Have you been through a traumatizing event? Feeling stressed and anxious? Here is what to do;
Updated: Jan 29
Author: Dr. Blaise Ntacyabukura
During the initial month following exposure to a traumatic event such as threatened death, serious injury, serious illness, or sexual violation, many people often experience severe stress reactions referred to as Acute stress disorder (ASD).
On average, ASD happens to:
ASD is just the beginning though. If nothing is done, each of these circumstances leads to a subsequent posttraumatic stress disorder (PTSD) after four weeks of symptoms following exposure to trauma.
ASD typically presents itself with severe levels of re-experiencing and anxiety in response to reminders of the recent trauma. These reactions tend to be readily activated by many occurrences and situations and often lead to generalized fear and vigilance for further threats. Additionally, people with ASD also develop dissociative symptoms such as impaired consciousness, memory, identity, or awareness of body, self, or environment.
ASD is purely a mental health disorder, and its diagnosis involves using appropriate assessment instruments to distinguish it from other mental illnesses such as panic disorder and adjustment disorder.
The first-line treatment is trauma-focused cognitive-behavioral therapy (CBT), provided by psychologists and psychiatrists, or simply, mental health therapists. However, medications are usually offered for symptoms of anxiety, agitation, and sleep disturbance.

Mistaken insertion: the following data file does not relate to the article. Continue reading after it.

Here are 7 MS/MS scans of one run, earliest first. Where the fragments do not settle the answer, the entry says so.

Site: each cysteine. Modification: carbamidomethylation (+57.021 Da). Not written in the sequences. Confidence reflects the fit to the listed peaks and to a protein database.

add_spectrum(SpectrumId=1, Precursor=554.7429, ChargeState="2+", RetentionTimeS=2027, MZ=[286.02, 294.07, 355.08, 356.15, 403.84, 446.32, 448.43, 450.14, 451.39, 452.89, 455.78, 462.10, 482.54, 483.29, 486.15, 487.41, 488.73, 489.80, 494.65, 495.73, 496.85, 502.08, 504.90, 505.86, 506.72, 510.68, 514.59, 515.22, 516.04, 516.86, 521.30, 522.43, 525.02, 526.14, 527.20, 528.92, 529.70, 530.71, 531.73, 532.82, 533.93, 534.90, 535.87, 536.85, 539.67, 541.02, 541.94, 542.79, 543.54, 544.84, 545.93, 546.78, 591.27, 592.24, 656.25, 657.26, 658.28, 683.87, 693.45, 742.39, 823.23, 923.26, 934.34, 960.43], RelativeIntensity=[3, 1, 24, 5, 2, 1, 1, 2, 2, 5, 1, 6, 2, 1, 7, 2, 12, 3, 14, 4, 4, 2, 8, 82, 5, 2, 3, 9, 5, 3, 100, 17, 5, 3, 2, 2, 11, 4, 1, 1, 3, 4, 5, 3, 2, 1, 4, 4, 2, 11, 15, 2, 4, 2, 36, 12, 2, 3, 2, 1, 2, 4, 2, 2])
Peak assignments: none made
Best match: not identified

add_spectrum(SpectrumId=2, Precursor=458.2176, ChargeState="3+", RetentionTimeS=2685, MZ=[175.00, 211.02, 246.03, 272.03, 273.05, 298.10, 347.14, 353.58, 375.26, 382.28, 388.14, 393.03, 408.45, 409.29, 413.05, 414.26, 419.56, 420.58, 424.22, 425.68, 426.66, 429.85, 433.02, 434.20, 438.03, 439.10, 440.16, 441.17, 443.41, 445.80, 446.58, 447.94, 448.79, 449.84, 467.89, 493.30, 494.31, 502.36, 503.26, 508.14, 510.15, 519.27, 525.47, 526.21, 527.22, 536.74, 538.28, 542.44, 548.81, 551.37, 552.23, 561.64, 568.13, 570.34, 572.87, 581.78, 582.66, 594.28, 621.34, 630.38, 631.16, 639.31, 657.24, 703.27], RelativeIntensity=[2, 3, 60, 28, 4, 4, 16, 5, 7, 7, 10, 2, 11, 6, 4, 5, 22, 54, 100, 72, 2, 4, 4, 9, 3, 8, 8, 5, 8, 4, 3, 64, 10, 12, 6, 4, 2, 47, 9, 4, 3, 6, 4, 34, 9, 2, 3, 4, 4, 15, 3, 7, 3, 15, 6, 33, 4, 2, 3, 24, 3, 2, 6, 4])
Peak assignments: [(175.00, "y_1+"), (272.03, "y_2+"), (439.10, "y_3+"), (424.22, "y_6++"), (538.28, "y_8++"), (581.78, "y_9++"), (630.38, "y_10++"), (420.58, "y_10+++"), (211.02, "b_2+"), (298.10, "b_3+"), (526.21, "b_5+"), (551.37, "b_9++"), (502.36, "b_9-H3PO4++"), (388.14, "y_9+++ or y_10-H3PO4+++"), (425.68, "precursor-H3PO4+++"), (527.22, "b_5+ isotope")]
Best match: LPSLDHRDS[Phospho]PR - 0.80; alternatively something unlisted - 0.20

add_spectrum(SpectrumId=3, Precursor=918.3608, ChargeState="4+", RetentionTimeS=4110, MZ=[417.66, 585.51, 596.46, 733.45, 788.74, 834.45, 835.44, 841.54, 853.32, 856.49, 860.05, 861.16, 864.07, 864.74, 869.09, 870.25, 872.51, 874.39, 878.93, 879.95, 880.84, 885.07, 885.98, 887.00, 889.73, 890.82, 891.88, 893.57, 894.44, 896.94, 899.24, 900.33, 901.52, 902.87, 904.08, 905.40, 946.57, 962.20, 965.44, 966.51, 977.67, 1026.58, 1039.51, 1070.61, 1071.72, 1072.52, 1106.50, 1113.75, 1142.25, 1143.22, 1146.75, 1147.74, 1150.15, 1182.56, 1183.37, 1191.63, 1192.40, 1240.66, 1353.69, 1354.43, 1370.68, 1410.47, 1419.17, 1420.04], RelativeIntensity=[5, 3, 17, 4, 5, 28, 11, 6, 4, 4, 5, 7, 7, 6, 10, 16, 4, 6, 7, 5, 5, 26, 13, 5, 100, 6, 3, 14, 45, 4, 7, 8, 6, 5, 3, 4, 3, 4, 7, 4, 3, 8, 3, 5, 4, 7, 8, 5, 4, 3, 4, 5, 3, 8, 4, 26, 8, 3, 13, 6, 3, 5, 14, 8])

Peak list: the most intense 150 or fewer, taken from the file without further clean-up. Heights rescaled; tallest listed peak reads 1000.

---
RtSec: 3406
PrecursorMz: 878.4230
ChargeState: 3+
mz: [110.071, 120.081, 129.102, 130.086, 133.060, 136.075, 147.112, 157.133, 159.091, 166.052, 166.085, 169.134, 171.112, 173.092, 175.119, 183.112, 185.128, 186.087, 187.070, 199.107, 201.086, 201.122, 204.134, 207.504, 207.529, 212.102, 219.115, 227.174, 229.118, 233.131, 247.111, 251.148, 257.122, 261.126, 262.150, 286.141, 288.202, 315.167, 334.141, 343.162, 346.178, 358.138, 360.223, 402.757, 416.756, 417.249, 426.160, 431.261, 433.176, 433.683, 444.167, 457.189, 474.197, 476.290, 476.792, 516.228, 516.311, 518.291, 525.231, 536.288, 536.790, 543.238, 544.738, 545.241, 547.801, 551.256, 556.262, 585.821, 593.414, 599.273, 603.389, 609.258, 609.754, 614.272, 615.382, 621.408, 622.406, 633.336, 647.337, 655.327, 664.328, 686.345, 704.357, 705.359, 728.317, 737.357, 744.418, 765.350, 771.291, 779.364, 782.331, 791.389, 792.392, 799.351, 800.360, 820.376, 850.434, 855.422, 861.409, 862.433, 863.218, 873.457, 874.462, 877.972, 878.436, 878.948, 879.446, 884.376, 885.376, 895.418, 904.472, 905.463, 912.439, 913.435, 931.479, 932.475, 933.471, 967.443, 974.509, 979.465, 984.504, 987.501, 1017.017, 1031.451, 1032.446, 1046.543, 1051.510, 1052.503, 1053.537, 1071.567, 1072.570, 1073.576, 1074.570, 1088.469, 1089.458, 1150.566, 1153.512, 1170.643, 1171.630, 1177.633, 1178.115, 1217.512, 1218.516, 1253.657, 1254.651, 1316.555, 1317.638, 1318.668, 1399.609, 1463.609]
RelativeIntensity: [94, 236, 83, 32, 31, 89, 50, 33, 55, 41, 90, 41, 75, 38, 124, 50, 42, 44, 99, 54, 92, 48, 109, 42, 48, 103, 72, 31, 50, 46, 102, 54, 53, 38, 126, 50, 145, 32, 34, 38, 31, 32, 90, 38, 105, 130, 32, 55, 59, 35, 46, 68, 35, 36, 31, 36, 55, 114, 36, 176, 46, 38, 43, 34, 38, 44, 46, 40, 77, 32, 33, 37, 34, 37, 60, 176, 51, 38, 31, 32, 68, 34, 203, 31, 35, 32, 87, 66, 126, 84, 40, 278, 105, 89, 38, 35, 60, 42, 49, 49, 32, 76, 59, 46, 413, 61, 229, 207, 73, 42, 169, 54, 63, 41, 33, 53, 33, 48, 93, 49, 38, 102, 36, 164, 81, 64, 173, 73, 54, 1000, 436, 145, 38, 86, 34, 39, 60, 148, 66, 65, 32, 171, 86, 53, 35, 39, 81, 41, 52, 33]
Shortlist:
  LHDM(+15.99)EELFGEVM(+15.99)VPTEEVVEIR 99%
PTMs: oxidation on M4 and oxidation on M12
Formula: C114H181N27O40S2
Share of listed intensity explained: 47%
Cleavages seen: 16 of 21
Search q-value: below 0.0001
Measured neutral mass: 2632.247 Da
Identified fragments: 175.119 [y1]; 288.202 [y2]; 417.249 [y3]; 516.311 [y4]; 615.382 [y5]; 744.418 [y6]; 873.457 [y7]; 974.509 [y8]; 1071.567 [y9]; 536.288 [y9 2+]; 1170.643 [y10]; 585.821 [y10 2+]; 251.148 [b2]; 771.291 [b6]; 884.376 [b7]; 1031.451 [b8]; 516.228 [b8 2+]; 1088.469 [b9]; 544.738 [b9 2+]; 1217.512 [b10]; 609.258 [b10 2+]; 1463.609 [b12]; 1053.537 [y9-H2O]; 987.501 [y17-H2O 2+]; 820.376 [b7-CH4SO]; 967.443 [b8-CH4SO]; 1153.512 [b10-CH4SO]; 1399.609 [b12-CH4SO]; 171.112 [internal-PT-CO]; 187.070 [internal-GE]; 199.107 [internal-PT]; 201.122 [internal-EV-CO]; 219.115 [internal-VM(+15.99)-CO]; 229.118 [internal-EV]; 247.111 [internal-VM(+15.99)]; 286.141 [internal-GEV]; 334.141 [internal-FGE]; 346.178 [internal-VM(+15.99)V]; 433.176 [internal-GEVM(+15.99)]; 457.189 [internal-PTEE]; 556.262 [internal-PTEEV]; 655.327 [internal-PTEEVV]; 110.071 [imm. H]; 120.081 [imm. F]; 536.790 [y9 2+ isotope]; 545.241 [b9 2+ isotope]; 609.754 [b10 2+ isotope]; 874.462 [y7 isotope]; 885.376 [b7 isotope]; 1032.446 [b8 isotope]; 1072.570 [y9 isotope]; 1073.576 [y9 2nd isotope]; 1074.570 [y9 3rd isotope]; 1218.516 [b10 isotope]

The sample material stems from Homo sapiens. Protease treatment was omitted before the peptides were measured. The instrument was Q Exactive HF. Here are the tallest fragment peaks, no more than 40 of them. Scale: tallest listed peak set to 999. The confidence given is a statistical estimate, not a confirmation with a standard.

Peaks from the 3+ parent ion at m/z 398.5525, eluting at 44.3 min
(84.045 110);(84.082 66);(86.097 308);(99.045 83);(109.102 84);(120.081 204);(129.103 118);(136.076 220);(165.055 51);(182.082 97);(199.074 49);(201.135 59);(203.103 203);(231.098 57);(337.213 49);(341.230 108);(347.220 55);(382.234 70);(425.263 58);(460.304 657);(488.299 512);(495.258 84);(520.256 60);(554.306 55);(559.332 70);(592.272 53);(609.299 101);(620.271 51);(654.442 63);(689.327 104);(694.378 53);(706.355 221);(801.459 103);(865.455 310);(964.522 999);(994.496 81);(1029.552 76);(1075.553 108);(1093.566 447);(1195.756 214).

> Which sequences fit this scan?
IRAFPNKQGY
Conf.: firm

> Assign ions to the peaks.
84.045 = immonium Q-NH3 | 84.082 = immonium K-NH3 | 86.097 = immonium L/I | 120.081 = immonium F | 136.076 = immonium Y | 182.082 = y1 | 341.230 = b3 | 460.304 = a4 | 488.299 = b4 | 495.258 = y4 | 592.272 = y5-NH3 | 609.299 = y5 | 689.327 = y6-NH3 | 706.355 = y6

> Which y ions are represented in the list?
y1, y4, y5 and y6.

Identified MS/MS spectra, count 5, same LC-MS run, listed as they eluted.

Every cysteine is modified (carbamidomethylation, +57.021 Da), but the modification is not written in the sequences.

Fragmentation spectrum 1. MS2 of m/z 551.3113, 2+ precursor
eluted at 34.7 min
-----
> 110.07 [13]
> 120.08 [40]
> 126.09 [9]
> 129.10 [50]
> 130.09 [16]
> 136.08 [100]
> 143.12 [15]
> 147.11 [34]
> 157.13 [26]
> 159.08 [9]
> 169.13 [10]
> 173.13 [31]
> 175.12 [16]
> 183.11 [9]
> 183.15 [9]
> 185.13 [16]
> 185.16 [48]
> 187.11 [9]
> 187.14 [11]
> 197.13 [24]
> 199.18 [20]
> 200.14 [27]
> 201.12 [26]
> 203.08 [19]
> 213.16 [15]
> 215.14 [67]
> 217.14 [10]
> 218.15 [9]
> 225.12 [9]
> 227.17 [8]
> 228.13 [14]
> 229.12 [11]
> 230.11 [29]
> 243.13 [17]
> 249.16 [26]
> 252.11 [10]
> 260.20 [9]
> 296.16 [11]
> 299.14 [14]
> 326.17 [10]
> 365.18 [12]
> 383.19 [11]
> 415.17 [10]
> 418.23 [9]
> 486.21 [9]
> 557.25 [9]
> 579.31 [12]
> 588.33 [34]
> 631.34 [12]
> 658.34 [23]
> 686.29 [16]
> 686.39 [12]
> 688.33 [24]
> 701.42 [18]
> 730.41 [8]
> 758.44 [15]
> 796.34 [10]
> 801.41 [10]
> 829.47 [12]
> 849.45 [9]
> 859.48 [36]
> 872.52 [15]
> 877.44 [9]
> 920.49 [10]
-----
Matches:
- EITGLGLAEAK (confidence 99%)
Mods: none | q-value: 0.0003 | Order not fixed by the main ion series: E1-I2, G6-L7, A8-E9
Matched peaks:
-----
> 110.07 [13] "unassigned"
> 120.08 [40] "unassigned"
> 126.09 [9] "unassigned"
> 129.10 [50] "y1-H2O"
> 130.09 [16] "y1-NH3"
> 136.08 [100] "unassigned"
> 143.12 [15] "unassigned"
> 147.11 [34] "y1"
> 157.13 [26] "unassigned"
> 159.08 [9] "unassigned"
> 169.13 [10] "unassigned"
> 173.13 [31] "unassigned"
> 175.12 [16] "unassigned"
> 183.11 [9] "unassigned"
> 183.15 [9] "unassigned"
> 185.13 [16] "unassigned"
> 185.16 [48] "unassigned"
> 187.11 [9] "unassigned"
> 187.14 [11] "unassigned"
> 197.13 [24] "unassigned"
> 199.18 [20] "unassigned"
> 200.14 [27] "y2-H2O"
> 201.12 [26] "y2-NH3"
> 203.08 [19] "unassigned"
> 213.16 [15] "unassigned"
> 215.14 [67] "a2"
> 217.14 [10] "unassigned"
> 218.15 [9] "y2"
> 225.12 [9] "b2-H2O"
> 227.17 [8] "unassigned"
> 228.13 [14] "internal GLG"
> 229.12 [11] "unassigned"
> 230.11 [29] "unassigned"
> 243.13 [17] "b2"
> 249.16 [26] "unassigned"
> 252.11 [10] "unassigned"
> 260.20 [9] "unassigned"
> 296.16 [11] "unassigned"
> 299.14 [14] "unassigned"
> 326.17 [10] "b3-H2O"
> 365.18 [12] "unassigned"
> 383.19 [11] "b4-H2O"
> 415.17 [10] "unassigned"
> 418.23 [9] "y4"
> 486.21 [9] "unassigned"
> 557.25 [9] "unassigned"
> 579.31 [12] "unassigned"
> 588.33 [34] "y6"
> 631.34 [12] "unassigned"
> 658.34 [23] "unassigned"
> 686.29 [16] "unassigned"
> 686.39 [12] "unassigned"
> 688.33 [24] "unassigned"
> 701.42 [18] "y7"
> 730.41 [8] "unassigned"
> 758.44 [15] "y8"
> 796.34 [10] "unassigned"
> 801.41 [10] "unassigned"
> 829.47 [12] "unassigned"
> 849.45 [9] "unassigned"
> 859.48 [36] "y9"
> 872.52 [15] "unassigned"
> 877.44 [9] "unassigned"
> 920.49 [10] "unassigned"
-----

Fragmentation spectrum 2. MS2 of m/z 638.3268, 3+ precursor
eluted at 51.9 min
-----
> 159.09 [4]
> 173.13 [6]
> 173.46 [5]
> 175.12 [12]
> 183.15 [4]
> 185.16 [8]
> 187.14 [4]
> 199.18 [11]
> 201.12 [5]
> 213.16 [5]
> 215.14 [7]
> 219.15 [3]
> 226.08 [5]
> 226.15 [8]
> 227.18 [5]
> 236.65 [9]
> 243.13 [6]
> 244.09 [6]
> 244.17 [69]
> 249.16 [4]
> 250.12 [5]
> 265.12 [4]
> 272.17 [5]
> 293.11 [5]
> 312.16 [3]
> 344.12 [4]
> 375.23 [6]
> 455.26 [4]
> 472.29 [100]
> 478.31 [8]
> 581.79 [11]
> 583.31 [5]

Additionally, here are some recommended coping techniques. They demand a lot of work, and they are effective only when incorporated into a daily routine. Example of coping techniques:
Meditation and deep breathing
Spend time with pets
Social and religious activities
In our doctor app BYON8 app, we help you access mental health care from licensed and experienced therapists. We help you with CBT, coping mechanisms, and prescriptions when required. Never hesitate to seek care after experiencing trauma or if you feel depressed or generally stressed. Your mental health is the key to your happiness.
Until next time, stay safe.
Barton, K. A., Blanchard, E. B., & Hickling, E. J. (1996). Antecedents and consequences of acute stress disorder among motor vehicle accident victims. Behaviour research and therapy, 34(10), 805–813. https://doi.org/10.1016/0005-7967(96)00027-7
Harvey, A. G., & Bryant, R. A. (1999). Predictors of acute stress following motor vehicle accidents. Journal of traumatic stress, 12(3), 519–525. https://doi.org/10.1023/A:1024723205259
Harvey, A. G., & Bryant, R. A. (1998). Predictors of acute stress following mild traumatic brain injury. Brain injury, 12(2), 147–154. https://doi.org/10.1080/026990598122773